Sarah Key—She epitomizes the power of spoken-word poetry. The way she has mastered the rhythm and flow of spoken poetry is mesmerizing and moving. You can find two examples on TED: If I should have a daughter and How many lives can you live?

For the past couple of years I have been experimenting with new-to-me poets. When a poet I’ve never heard of before crosses my radar, I purchase one of his/her books and explore their work. It’s been a hit-and-miss experience. There are times the new-to-me poet’s words speak deeply to me and I feel as if I’ve discovered a new friend (Vera Pavlova, Kay Ryan, Jack Gilbert, Kim Addonizio). Other times it just isn’t a good fit. That’s the great thing about poetry: there’s something for everyone.  I never regret exploring a new voice and a new style of poetry. I’m currently losing myself in the works of Tracy K. Smith and M.A. Vizsolyi

Question 3: Is there a line of poetry you would tattoo on yourself?

On my left foot I have tattooed the words “Live your poetry” (in French). I settled for this because I have far too many favorite lines of poetry to choose just one.

Question 4: Would you like to share a poem of your own?

What I’d like to share is not a polished poem but a glimpse into how I approach my daily writing practice.

After I sit down with my pen and notebook, I always take several deep breaths to ground myself. I will sit in the silence until I feel like I have become a greater part of the moment. Once I begin to sense that shift into presence, I’ll set the timer on my cell phone for 5-7 minutes. I tend to limit my writing to these short increments because it seems more doable and less overwhelming. I know once the timer sounds I can always write longer if I choose to.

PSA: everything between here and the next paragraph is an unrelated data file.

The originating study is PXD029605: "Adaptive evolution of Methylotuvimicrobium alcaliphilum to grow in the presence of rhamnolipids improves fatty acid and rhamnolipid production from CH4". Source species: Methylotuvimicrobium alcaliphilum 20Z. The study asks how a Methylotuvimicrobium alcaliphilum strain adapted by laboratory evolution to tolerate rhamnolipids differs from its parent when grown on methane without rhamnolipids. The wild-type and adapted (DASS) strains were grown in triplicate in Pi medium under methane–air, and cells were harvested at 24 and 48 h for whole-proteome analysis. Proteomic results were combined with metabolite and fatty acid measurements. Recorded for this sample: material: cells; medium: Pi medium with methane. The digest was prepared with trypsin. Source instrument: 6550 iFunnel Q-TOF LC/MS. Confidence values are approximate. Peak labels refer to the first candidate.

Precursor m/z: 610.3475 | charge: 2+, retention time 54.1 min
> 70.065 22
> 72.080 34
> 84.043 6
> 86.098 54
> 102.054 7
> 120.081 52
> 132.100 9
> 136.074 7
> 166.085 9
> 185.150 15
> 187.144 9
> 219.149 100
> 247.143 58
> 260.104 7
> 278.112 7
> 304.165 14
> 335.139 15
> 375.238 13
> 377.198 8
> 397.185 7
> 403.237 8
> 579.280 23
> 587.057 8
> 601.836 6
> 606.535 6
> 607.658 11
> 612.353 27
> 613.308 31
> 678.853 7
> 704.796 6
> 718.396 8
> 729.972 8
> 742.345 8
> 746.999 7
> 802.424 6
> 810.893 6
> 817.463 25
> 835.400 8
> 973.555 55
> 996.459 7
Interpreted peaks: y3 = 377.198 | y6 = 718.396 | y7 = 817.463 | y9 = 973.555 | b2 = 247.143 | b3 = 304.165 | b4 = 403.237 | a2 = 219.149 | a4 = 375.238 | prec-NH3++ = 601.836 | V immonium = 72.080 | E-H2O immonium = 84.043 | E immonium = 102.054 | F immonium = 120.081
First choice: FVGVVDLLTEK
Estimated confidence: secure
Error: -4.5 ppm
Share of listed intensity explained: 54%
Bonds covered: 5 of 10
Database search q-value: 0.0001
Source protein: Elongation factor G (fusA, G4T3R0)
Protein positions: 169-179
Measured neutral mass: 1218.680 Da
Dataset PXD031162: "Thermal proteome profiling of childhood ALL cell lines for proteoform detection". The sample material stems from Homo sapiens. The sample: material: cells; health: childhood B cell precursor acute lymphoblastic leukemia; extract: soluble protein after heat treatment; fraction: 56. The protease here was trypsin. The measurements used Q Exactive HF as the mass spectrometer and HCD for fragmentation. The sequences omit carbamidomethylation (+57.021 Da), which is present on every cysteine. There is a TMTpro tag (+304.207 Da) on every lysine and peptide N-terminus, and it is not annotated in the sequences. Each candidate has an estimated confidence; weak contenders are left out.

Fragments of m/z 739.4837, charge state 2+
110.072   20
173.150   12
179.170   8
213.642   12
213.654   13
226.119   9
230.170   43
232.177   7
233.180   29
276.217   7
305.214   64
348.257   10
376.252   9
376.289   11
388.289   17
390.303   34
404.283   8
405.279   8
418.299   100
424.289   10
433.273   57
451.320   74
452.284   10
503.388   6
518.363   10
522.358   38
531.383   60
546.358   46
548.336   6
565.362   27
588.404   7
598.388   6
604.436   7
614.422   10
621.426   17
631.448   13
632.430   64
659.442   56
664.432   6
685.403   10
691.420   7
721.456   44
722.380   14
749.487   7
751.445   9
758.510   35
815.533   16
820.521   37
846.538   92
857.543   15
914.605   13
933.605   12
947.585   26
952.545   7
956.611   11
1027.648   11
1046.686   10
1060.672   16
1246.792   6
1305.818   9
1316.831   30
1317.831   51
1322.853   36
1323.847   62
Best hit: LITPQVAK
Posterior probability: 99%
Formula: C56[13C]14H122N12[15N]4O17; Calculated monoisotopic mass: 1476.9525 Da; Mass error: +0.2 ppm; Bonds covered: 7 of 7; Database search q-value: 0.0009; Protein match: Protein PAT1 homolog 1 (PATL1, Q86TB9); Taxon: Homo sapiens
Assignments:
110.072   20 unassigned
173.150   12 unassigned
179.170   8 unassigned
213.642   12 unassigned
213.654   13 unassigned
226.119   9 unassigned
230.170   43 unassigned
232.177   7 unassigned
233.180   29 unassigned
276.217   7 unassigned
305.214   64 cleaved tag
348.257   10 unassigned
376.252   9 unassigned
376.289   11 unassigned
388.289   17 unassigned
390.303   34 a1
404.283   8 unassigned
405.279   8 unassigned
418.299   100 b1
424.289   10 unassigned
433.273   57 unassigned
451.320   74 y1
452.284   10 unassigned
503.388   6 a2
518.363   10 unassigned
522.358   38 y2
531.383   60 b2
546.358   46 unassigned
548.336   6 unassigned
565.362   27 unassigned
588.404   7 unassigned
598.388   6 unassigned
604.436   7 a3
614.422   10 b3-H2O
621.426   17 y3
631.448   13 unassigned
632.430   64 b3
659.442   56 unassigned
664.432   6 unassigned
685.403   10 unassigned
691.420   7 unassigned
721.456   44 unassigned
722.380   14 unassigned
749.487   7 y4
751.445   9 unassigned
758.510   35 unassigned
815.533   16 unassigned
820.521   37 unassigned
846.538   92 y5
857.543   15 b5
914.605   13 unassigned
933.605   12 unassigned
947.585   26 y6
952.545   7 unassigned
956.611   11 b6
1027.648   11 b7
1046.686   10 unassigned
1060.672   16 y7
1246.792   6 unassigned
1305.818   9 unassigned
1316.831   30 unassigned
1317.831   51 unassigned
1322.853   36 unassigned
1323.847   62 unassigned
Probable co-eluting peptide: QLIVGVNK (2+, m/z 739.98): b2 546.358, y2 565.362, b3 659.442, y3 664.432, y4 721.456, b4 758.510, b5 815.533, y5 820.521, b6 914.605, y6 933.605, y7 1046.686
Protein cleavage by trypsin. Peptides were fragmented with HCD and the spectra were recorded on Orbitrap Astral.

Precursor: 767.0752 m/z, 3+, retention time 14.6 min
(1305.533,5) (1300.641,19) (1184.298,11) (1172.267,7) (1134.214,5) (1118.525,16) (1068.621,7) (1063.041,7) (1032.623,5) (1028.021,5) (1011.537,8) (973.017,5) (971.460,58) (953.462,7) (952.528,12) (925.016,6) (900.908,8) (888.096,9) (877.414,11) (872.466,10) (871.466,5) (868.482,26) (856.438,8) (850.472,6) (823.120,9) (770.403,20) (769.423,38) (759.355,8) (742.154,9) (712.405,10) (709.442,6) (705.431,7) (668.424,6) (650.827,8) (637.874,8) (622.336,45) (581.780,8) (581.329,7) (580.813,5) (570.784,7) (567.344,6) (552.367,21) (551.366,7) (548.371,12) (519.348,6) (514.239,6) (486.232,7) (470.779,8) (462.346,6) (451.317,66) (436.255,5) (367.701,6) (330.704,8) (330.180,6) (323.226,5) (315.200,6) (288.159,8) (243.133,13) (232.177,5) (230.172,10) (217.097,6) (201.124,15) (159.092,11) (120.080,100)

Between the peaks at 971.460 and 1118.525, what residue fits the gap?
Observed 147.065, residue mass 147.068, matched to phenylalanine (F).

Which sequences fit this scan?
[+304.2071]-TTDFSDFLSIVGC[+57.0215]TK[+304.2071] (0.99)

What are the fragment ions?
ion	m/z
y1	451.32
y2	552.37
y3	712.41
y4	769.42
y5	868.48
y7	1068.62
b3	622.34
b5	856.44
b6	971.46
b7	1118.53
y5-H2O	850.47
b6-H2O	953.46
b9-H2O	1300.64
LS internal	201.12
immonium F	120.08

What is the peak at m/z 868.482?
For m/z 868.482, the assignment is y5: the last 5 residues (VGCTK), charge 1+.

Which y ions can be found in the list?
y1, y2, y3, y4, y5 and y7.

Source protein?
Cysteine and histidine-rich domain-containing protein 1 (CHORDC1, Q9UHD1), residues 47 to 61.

I usually always start with some kind of prompt. Two of my favorites are: Today… and Sometimes… Today and sometimes are two small words that once they are on the page, encourage other words to follow.

Then, I just start writing. I trust the words. I trust my body. I breathe. I try not to force anything. I try to feel, to settle into the flow. I try to sit with the moment and listen with my whole self for what needs and longs to be said. If I get stuck on a word, I try to make myself let go and move on. Sometimes that’s not easy, especially when I know I’m not finding the exact word I want. I tell myself that I can always come back and explore the word further. I do this because I don’t want to get hung up early in the process. That kind of perfectionism can easily shut me down. I want to use my writing time as fully as possible which means I have to let go and trust the process of getting words onto the page.

The result of my writing time might be something similar to what follows:

Sometimes the frayed edges of morning
Come unraveled in her hand. One gentle pull
And the clouds ribbon to a puddle of silver at her feet.
The blue sky parts, framing the dark between the stars.
Sometimes the day scrawls her name in the margins
Of its longing. She wraps the sky around bare shoulders.
Wears it like a cheap scarf purchased
At a Five & Dime. One bird roosts on her collarbone,
Another circles her waist searching for its mate.
Sometimes at the end of all beginnings
She finds herself dressed in the crisp evening air,
A voice of birdsong echoing across the fragile day.

Question 5: Any other words about poetry?

Just a gentle reminder to the Poem It Out participants: you are a poem.


Michelle Ensminger loves poetry, photography, and dates with her 8-year-old son. A West Texas native, you can often find her curled up in a makeshift fort writing her way through the messiness of life. Michelle always strives to nurture her creative spirit and pursue an authentic spiritual path in the midst of motherhood and working an 8-5 job. She believes writing can heal and awaken us to life, that stillness holds great power, and in the sacred act of honoring the present moment. You can find more of her on Flickr and Facebook.

week 2: dance it out, poem it out

liz lamoreux